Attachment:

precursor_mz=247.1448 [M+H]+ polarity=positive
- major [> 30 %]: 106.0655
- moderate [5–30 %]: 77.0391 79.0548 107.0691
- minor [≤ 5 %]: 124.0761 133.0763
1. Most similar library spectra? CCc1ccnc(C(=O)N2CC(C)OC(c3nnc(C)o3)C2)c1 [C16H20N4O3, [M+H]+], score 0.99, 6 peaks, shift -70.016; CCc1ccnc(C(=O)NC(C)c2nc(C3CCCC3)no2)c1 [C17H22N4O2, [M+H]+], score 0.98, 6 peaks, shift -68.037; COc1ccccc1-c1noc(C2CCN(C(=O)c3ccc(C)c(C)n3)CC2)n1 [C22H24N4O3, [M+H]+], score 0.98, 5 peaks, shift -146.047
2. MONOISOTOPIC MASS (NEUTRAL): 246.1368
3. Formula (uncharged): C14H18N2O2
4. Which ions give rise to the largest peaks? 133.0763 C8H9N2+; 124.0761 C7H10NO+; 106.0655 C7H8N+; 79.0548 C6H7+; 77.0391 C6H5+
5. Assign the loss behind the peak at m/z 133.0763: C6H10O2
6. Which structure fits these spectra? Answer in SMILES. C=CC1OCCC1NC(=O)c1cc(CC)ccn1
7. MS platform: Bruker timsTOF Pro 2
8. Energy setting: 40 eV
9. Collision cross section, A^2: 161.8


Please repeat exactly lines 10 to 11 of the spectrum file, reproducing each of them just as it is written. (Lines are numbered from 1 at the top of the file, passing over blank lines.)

6. Which structure fits these spectra? Answer in SMILES. C=CC1OCCC1NC(=O)c1cc(CC)ccn1
7. MS platform: Bruker timsTOF Pro 2